1. Times (Times New Roman) is still (as of 2024) number 1 as far as fonts for résumés are concerned.

2. Helvetica/Arial is okay, but not as good as Times. (Helvetica and Arial are different fonts, but you can use either of them. Arial was designed so that text won’t re-rerun when switched between the two fonts.)

3. The only problem with Georgia is that it takes up too much space for the same wordage. Space-efficiency is critical for most résumés.

4. Use anything else and you’re asking for trouble. (That includes Calibri, though it’s safer than most.) Many résumé services and other “experts” lack the basic technical and typographic knowledge needed to recognize this.



Only a very small number of fonts are both typographically suitable for résumés and present on all computers. The fontware that makes fonts printable doesn’t get transmitted along with Word documents (or most other documents that use them—PDFs being the exception). If the person receiving your résumé doesn’t have the fonts you used to compose it, another font will be substituted. Lines will rerun, page breaks will change, and the appearance and readability of your résumé will be seriously degraded.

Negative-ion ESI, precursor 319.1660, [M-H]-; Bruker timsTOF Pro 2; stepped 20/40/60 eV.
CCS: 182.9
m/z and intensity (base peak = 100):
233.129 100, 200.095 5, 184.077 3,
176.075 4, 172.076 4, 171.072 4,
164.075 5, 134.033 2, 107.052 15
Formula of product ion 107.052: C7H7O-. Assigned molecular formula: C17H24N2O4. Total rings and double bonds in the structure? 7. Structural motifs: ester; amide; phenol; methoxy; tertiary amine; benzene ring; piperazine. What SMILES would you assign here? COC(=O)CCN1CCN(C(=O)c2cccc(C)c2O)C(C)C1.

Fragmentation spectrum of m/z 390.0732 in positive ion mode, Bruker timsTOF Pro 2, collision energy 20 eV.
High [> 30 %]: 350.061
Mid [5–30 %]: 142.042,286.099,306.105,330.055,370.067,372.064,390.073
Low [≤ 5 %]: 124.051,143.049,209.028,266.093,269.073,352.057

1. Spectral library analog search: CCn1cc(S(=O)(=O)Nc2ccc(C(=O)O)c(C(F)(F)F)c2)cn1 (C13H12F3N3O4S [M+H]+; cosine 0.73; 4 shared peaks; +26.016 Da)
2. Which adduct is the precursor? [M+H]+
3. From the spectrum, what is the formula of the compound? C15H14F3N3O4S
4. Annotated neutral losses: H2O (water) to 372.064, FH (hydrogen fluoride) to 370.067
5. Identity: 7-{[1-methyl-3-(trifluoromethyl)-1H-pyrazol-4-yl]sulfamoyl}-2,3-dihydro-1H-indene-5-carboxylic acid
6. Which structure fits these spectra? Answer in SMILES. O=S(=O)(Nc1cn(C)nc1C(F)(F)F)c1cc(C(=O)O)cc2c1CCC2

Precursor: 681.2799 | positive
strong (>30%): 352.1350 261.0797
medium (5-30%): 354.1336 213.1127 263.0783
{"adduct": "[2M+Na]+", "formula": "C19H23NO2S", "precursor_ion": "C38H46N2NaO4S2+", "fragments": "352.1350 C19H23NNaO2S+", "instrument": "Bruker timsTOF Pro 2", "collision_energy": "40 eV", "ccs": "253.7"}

To be typographically suitable for résumés, a face must be well-designed, readable and legible at smaller sizes on desktop printed output, space-efficient, and pretty conventional looking. Most of the fonts that are more or less universally available on computers don’t meet these criteria.

Many résumé writers (and virtually all graphic designers) are not aware of issues of font suitability and availability. (Often, they learn about these subjects from “authorities” who are not well-informed. These authorities are usually graphic designers. Graphic designers have been radically ignorant of typographic technology and functional issues since long before the desktop era. The real typographic work was done by technical typographic production specialists.) It’s not unusual to see résumé writers—including some expensive and highly certified ones—using fonts that aren’t universally available. Their résumés may come out looking very bad on the employer’s side.